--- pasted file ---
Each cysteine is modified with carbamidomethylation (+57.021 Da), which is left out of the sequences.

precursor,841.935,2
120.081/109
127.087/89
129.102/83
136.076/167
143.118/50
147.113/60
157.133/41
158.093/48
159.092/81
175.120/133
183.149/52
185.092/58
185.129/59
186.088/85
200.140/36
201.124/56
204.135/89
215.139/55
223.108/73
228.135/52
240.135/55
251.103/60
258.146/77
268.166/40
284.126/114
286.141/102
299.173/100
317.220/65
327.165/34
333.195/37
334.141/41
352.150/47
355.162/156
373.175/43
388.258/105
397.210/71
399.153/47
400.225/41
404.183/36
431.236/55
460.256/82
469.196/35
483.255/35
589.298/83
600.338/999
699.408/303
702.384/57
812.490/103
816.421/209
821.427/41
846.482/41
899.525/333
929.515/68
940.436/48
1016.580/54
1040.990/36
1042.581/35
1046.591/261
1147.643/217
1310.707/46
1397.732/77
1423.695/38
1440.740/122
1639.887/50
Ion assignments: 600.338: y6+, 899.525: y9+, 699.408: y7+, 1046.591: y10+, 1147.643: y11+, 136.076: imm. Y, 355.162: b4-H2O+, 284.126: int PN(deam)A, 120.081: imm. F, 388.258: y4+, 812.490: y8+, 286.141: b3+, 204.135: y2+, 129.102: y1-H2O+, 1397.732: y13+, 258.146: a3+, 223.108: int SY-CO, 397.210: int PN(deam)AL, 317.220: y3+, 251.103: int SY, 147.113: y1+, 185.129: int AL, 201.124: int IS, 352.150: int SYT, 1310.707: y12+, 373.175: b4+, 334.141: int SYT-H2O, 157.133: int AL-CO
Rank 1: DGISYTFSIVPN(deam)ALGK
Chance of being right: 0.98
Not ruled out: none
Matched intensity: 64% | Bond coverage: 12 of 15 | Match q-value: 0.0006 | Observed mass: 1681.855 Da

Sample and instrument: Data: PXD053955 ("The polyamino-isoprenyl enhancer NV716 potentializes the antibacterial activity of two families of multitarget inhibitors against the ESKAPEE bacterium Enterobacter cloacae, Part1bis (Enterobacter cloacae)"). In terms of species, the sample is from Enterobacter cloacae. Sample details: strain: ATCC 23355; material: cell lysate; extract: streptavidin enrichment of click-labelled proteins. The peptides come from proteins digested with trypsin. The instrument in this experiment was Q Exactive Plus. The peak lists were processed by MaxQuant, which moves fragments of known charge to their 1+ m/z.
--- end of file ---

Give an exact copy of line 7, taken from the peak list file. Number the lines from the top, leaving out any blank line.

143.118/50